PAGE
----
This is actually the first time in my life that I haven’t known what to do with the next couple years, and I don’t know how to handle it.

Yesterday I had the (questionably brilliant) idea of asking Dr. French for advice. He is actually very cordial and friendly, even to “cretins.” He repeated to me everything I had thought of myself, of the differences between ob/gyn and surgery: one has lots of young patients, the other has mostly older patients, with a fairly high morbidity and mortality. Of course, being a surgeon, he thought his own specialty more diverse and challenging. When I mentioned that I want to work in a third-world country,  he exclaimed emphatically, “Well then, of course you have to do surgery, no question about it!” And looked up for me several articles about some surgery residency programs which teach “rural surgery,” ie more hand-on experience with subspecialties, and with simple orthopedics and gynecology. His opinion was that it would be easier for a surgeon to learn a little more about hysterectomies and Csections, than for an ob/gyn to learn more about general surgery. Which makes sense, but perhaps I should go ask the ob/gyns their opinion of that statement. . .

I have to say, the surgery department here, contrary to my set expectation, is much friendlier and more cheerful and the ob/gyn department. The residents seem happier (in spite of complaints about their schedule, or the girl I saw crying in the hallway) than the ob/gyn residents. I think it has partly to do with the attendings, and partly to do with the character of their chiefs. Now, of course, you can’t count on that being the same at other programs. I don’t think the atmosphere is inherent in the specialty. Also, the surgery attendings seem much more interested in encouraging me, even though I’ve admitted to only half-hearted interest in surgery, than the ob/gyn attendings were, although I said repeatedly that I wanted to ob/gyn.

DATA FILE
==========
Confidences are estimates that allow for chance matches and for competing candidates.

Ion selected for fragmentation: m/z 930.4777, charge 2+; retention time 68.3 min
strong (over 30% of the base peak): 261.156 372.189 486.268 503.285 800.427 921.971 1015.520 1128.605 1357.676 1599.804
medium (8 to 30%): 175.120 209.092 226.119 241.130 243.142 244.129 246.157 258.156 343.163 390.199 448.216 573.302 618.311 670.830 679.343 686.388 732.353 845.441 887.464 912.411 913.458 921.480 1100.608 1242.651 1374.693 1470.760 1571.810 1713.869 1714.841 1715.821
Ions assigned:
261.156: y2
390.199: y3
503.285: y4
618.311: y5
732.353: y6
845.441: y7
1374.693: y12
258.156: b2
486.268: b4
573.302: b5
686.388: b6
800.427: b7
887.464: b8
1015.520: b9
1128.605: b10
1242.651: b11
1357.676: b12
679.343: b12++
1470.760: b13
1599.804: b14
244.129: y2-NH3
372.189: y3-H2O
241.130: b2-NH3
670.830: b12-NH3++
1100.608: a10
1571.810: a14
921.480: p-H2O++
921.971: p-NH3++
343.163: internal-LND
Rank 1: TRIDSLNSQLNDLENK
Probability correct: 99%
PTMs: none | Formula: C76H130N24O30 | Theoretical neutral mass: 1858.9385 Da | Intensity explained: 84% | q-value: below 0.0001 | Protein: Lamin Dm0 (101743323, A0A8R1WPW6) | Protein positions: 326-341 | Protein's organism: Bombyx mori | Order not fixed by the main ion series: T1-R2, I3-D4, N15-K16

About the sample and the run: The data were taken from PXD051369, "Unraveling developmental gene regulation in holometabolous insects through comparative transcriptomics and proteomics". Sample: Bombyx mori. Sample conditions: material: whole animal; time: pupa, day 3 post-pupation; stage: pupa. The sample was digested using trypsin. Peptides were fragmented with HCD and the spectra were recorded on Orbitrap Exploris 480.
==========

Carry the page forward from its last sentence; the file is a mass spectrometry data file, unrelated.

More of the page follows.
But still: do I really want to spend five years dealing small bowel obstruction, and obstipation, and colostomies, and enteric fistulas? Even if after that I go overseas and spend more time with women. That’s the catch: If I spend any length of time in the US, I don’t think I really want to practice surgery in the US; ob/gyn, if I have to; but not surgery.

But, on the other hand, the more I become persuaded that women don’t need a lot of medical intervention in pregnancy or labor, the more pointless it seems to become an ob/gyn. I think I really wanted to be a midwife; but that isn’t an option now. What’s the point of studying all these high-tech interventions, if I’m going to be working where they aren’t available, and if I’d rather avoid them anyhow?

Alice, would you stop spinning in circles!

I think I will just have to apply to two kinds of residencies, and not let my right hand (surgery department) know what the left hand (ob/gyn department) is doing. Maybe by February I can decide better, and just not rank one or the other.